Philadelphia City Council introduced Thursday a resolution urging the U.S. Congress to designate Juneteenth a national holiday.

The legislation to create a federal Juneteenth holiday, to fall on June 19, has been introduced in both houses of Congress as Senate Bill 475 and House Resolution 1320.

“Juneteenth is the oldest recognized celebration of African Americans’ liberation from institutional slavery in the United States,” said City Councilmember Kenyatta Johnson, D-2nd District, who introduced the resolution.

“The celebration honors African ancestors who were subjected to the atrocity of slavery and celebrates the triumph of their liberation," she added. "Federal recognition of the holiday would finally give recognition to the evils of American slavery and the centuries-long fight to redeem the American creed of equality for all.”

A final vote on the resolution is expected March 11.

The Emancipation Proclamation was issued by President Abraham Lincoln on Sept. 22, 1862, with an effective date of Jan. 1, 1863. But it had a minimal immediate effect because the Union had to enforce the order militarily.

On June 19, 1865, Union Gen. Gordon Grangers and 2,000 federal troops arrived in Texas, the westernmost Confederate state, to take possession of the state and finally enforce the emancipation of its enslaved people. Two years, five months and 18 days after Lincoln signed the Emancipation Proclamation, the last of those enslaved within the borders of the United States were finally free.

The celebration of that day, known as Juneteenth, has been repeated on June 19. Philadelphians celebrated Juneteenth as an official city holiday for the first time in 2020 by order of Mayor Jim Kenney. The mayor issued a new executive order in January to declare Juneteenth an official city holiday every year through the end of his term in 2023.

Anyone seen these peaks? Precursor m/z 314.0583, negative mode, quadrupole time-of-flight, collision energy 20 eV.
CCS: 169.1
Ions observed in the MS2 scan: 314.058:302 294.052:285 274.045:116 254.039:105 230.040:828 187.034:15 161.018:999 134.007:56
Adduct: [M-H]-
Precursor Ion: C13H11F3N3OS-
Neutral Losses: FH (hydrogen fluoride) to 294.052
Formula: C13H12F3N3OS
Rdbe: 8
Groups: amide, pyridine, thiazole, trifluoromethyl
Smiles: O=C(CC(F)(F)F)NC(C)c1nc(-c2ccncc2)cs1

On Feb. 25, U.S. Sens. Edward J. Markey (D-Mass.), Tina Smith (D-Minn.) and Cory Booker (D-N.J.), along with U.S. Rep. Sheila Jackson Lee (D-Texas) re-introduced the Juneteenth National Independence Day Act, which would make Juneteenth a federal holiday.

(0) comments

Welcome to the discussion.

Keep it Clean. Please avoid obscene, vulgar, lewd, racist or sexually-oriented language.
PLEASE TURN OFF YOUR CAPS LOCK.
Don't Threaten. Threats of harming another person will not be tolerated.
Be Truthful. Don't knowingly lie about anyone or anything.
Be Nice. No racism, sexism or any sort of -ism that is degrading to another person.
Be Proactive. Use the 'Report' link on each comment to let us know of abusive posts.
Share with Us. We'd love to hear eyewitness accounts, the history behind an article.